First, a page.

Did you know that currently we have more than 100 digitized books available for you to read? You can find them in the Books Section.
For the complete list of tips, see PEP-Web Tips on the PEP-Web support page.
Goldstein, M. (2016). Letting Go: Sarah's Story. Att: New Dir. in Psychother. Relat. Psychoanal., 10(2):157-160.
(2016). Attachment: New Directions in Psychotherapy and Relational Psychoanalysis, 10(2):157-160
Letting Go: Sarah's Story
Sarah stared blankly at the empty journal in front of her, her therapist's words reverberating in her head. “Just put yourself back there, as if you're fourteen again … or even six. And write to me about what life is like for you. As if you're there right now. Give me a picture so I can really know, Sarah. Then I can help you.”
Sarah wanted to do therapy the right way. She wanted the help; she knew she needed it. But trying to open up and trust was so difficult.
Memories from tenth grade came back first.
School today had been hard so far. Harder than usual. It wasn't the work really, or the other kids. It was the stuff that Sarah's mind did to her. Flashbacks, racing thoughts, waves of associations that made it so hard to concentrate.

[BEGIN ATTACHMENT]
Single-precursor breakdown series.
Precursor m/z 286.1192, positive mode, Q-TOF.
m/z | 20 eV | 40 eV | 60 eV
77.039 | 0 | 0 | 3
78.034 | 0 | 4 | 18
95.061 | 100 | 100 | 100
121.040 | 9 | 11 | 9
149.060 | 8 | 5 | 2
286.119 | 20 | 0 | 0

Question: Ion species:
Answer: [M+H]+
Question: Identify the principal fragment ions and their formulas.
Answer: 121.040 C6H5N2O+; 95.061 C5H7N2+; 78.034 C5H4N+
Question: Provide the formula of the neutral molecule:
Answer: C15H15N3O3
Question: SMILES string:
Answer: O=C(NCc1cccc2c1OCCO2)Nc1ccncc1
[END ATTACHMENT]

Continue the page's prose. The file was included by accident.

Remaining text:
It had been a lonely world for Sarah's fourteen-year-old self; and her world had always been that way, for as long as she could remember.
Sometimes people had tried to reach out. Sarah knew that. Every now and then, she had found herself actually wanting to break down, for just a minute or two; to cry on someone's shoulders and tell them about the never-ending obsessions, the need for perfection, about all the rules.
Rules like, Never depend on anyone. Never let anyone see how you feel. Never let anyone in. Stay away from all of those horrible things that make everything hurt even a hundred times more than they do already.
“A journal is a safe place where you can write whatever you want without judgment or fear. It's just for you, a safe place to express yourself,” Sarah's therapist had said.
But after all those years of shutting down and keeping herself closed, well, a person could not just erase that so easily even if they wanted to.
[This is a summary or excerpt from the full text of the book or article. The full text of the document is available to subscribers.]